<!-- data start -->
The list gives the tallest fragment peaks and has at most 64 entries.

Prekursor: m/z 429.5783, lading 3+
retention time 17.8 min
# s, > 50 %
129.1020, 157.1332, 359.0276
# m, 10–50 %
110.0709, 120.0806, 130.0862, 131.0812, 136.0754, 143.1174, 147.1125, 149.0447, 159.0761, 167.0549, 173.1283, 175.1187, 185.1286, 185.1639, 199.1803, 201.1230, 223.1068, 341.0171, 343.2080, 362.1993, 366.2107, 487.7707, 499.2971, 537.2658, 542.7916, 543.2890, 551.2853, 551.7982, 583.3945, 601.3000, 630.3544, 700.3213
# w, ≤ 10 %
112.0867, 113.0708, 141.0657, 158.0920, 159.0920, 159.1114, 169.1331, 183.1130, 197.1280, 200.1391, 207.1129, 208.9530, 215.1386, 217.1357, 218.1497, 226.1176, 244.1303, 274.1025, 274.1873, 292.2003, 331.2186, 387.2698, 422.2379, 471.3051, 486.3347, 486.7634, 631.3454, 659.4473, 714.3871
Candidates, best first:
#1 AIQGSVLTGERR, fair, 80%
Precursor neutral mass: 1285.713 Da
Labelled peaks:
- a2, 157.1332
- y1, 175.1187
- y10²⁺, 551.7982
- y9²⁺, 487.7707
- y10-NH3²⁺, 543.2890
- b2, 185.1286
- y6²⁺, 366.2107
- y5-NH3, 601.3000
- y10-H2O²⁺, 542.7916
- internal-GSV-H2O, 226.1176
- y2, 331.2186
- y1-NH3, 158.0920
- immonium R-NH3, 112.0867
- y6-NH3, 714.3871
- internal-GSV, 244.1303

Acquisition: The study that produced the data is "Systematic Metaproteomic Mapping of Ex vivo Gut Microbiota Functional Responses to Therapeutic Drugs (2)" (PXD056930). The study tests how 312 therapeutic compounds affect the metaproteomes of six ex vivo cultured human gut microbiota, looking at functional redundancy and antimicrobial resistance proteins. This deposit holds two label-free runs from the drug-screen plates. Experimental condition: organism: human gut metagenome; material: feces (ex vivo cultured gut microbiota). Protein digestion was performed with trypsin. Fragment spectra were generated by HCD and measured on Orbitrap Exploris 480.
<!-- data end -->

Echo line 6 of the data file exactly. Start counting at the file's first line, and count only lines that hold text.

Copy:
# m, 10–50 %